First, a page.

All of these act as substitutes for Nanna/Suen to ascend. In some texts Ninlil is also the mother of Ninurta, the heroic god who slew Asag the demon with his mace, Sharur.

After her death, she became the goddess of the wind, like Enlil. She may be the Goddess of the South Wind referred to in the story of Adapa, as her husband Enlil was associated with northerly winter storms. As “Lady Wind” she may be associated with the figure of the Akkadian demon “Lil-itu”, thought to have been the origin of the Hebrew Lilith legend.

In the sleeping quarters, in the flowered bed fragrant like a cedar forest, Enlil made love to his wife and took great pleasure in it. He sat her on his dais appropriate to the status of Enlil, and made the people pray to her. The lord whose statements are powerful also determined a fate for the Lady (Aruru), the woman of his favour; he gave her the name Nintur, the ‘Lady who gives birth’, the ‘Lady who spreads her knees’. (…) Proud woman, surpassing the mountains! You who always fulfil your desires—from now on, Sud, Enlil is the king and Ninlil is the queen. The goddess without name has a famous name now …

Hursag (HUR.SAG) is a Sumerian term variously translated as meaning “mountain”, “hill”, “foothills” or “piedmont”. Thorkild Jacobsen extrapolated the translation in his later career to mean literally, “head of the valleys”. Some scholars also identify hursag with an undefined mountain range or strip of raised land outside the plain of Mesopotamia.

In a myth variously entitled by Samuel Noah Kramer as “The Deeds and Exploits of Ninurta” and later Ninurta Myth Lugal-e by Thorkild Jacobsen, Hursag is described as a mound of stones constructed by Ninurta after his defeat of a demon called Asag. Ninurta’s mother Ninlil visits the location after this great victory. In return for her love and loyalty, Ninurta gives Ninlil the hursag as a gift. Her name is consequentially changed from Ninlil to Ninhursag or the “mistress of the Hursag”.

The hursag is described here in a clear cultural myth as a high wall, levee, dam or floodbank, used to restrain the excess mountain waters and floods caused by the melting snow and spring rain. The hursag is constructed with Ninurta’s skills in irrigation engineering and employed to improve the agriculture of the surrounding lands, farms and gardens where the water had previously been wasted.

In Sumerian mythology, Ninhursag was a mother goddess of the mountains, and one of the seven great deities of Sumer. Nin-hursag means “lady of the sacred mountain” (from Sumerian NIN “lady” and ḪAR.SAG “sacred mountain, foothill”.

She is principally a fertility goddess. Temple hymn sources identify her as the ‘true and great lady of heaven’ (possibly in relation to her standing on the mountain) and kings of Sumer were ‘nourished by Ninhursag’s milk’.

Her hair is sometimes depicted in an omega shape, and she at times wears a horned head-dress and tiered skirt, often with bow cases at her shoulders, and not infrequently carries a mace or baton surmounted by an omega motif or a derivation, sometimes accompanied by a lion cub on a leash. She is the tutelary deity to several Sumerian leaders.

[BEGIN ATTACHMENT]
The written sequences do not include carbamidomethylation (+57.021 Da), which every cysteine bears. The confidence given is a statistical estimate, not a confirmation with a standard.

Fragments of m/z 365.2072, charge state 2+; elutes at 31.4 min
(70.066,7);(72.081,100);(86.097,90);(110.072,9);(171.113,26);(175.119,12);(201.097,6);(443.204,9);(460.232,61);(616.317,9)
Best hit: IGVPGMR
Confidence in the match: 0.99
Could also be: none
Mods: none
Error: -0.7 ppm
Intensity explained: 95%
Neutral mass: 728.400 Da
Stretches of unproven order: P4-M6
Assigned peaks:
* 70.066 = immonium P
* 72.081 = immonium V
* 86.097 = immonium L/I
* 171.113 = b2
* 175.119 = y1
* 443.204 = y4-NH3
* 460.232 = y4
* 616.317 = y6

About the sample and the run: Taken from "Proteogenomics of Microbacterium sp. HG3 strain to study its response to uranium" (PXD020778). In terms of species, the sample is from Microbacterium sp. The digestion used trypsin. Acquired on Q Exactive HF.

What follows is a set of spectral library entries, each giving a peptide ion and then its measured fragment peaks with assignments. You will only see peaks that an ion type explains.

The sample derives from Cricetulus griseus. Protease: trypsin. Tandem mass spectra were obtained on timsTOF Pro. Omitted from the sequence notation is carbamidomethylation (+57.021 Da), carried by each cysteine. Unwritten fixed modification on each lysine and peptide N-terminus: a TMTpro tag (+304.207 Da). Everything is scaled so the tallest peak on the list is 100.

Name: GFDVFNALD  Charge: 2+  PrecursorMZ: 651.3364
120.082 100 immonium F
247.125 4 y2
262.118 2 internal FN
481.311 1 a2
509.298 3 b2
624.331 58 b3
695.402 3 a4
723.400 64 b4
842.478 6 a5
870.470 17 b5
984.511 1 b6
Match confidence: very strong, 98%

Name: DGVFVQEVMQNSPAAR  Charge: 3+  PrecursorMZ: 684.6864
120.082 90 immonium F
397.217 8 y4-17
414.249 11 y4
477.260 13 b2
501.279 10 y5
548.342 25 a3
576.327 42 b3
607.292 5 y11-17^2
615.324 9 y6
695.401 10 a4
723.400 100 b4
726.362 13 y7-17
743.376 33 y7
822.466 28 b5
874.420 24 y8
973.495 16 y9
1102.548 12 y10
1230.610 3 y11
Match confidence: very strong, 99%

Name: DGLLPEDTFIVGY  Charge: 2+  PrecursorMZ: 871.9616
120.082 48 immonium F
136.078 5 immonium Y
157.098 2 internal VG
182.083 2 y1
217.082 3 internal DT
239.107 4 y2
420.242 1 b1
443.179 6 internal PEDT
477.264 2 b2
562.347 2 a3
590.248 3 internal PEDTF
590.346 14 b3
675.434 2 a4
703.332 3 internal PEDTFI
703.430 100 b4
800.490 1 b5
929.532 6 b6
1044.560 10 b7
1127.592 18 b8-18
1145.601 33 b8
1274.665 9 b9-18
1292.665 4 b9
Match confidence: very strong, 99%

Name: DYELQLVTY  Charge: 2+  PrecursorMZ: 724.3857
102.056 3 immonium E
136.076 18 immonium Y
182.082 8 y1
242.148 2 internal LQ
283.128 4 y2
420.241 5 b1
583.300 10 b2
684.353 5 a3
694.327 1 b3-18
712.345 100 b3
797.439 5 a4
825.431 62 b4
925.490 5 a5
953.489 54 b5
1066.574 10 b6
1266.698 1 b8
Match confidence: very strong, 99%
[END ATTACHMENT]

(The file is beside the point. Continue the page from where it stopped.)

Her symbol, resembling the Greek letter omega Ω, has been depicted in art from around 3000 BC, though more generally from the early second millennium BC. It appears on some boundary stones — on the upper tier, indicating her importance. The omega symbol is associated with the Egyptian cow goddess Hathor, and may represent a stylized womb. Hathor is at times depicted on a mountain, so it may be that the two goddesses are connected.

Inara, in Hittite–Hurrian mythology, was the goddess of the wild animals of the steppe and daughter of the Storm-god Teshub/Tarhunt. She corresponds to the “potnia theron” of Greek mythology, better known as Artemis, the Hellenic goddess of the hunt, wild animals, wilderness, childbirth, virginity and protector of young girls, bringing and relieving disease in women; she often was depicted as a huntress carrying a bow and arrows.

Inara’s mother is probably Hebat and her brother is Sarruma, which means “king of the mountains”, and he is often depicted riding a tiger or panther and carrying an axe (cf. labrys). He corresponds to Dionysus, who is drawn in a chariot, usually by exotic beasts such as lions or tigers.

Ninhursag had many names including Ninmah (“Great Queen”); Nintu (“Lady of Birth”); Mamma or Mami (mother); Aruru, Belet-Ili (lady of the gods, Akkadian). Some of the names were once associated with independent goddesses (such as Ninmah and Ninmenna), who later became identified and merged with Ninhursag, and myths exist in which the name Ninhursag is not mentioned.

As the wife and consort of Enki she was also referred to as Damgulanna (great wife of heaven) or Damkina (faithful wife). She had many epithets including shassuru or ‘womb goddess’, tabsut ili ‘midwife of the gods’, ‘mother of all children’ and ‘mother of the gods’. In this role she is identified with Ki in the Enuma Elish. She had shrines in both Eridu and Kish.

In the legend of Enki and Ninhursag, Ninhursag bore a daughter to Enki called Ninsar (“Lady Greenery”). Through Enki, Ninsar bore a daughter Ninkurra. Ninkurra, in turn, bore Enki a daughter named Uttu. Enki then pursued Uttu, who was upset because he didn’t care for her. Uttu, on her ancestress Ninhursag’s advice buried Enki’s seed in the earth, whereupon eight plants (the very first) sprung up.